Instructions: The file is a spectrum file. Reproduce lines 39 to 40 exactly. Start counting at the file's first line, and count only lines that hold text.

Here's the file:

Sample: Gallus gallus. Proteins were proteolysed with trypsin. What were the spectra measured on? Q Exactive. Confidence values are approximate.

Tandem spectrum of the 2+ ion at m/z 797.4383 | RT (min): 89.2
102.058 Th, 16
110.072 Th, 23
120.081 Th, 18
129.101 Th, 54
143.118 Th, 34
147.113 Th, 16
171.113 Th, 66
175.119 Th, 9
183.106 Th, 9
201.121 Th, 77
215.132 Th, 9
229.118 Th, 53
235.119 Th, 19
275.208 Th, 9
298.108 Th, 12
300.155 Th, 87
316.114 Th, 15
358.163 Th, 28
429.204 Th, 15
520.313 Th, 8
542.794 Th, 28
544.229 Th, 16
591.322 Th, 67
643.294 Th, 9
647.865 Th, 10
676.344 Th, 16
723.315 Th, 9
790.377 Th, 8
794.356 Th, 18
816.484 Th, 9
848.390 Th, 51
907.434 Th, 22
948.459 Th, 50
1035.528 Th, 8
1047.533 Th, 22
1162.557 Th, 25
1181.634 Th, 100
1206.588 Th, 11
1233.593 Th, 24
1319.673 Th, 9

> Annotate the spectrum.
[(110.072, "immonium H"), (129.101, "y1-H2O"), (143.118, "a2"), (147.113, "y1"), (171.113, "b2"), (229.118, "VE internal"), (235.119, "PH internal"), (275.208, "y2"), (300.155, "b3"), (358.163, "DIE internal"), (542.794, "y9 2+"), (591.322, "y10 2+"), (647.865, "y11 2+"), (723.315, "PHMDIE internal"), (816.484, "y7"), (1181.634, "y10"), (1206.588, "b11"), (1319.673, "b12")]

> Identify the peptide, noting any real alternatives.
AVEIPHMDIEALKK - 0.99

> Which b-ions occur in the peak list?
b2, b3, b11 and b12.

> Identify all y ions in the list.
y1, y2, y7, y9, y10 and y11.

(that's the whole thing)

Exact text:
1181.634 Th, 100
1206.588 Th, 11